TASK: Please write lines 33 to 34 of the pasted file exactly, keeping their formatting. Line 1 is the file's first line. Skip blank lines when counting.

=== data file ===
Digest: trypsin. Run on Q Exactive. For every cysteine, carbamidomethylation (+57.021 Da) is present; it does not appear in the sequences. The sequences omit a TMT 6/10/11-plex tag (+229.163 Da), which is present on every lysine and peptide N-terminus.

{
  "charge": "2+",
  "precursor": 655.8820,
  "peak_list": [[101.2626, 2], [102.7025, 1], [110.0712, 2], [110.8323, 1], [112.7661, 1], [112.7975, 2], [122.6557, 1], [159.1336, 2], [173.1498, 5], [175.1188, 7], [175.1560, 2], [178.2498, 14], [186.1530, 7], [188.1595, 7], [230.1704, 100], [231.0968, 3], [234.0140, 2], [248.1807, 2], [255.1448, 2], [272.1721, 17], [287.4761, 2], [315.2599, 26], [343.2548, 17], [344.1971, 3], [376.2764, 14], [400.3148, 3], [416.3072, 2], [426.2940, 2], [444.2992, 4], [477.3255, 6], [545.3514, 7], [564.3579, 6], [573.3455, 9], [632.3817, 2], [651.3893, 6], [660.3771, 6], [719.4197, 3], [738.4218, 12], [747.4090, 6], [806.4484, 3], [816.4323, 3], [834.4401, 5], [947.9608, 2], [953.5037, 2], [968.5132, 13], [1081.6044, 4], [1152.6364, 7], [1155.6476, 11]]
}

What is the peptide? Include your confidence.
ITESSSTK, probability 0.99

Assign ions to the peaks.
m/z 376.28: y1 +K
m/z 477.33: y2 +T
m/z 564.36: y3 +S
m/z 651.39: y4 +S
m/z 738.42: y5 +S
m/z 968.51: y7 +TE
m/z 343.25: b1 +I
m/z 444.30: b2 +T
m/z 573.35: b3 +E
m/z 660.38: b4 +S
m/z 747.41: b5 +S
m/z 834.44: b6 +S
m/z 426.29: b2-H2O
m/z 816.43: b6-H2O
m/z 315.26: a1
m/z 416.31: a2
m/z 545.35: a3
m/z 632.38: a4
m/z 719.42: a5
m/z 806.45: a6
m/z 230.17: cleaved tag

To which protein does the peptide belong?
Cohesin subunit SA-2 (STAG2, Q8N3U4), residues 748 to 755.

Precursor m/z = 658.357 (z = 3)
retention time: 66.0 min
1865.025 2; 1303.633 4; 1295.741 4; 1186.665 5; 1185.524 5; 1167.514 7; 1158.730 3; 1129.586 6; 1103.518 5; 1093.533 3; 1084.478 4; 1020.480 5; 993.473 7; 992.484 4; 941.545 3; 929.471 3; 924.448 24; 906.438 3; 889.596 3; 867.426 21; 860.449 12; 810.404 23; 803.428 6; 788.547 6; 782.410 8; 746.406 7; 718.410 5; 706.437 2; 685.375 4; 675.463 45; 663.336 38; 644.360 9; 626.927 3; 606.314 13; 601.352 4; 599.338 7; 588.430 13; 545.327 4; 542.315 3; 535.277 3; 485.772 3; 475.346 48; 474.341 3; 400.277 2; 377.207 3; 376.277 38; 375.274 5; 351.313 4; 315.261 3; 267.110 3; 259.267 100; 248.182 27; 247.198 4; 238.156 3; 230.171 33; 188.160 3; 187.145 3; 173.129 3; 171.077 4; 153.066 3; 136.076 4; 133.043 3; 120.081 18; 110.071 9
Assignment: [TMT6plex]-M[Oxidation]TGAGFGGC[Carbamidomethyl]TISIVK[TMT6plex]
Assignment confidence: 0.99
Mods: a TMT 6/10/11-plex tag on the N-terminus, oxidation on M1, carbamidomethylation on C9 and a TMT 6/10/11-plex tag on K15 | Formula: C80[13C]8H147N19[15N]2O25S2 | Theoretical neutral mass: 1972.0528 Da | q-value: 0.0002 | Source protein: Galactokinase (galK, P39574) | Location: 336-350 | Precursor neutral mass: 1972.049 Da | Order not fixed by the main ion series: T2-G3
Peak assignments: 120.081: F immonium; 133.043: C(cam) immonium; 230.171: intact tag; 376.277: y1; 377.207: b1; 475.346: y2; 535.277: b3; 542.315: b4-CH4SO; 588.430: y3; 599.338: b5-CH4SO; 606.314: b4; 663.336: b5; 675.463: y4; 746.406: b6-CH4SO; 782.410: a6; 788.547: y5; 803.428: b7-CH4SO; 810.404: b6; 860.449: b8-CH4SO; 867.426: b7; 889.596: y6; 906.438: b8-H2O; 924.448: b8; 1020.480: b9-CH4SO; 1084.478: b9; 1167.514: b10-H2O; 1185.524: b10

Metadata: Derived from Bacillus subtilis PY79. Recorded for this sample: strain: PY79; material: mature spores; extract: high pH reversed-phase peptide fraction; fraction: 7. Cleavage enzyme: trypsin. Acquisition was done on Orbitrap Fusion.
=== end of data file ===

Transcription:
Precursor m/z = 658.357 (z = 3)
retention time: 66.0 min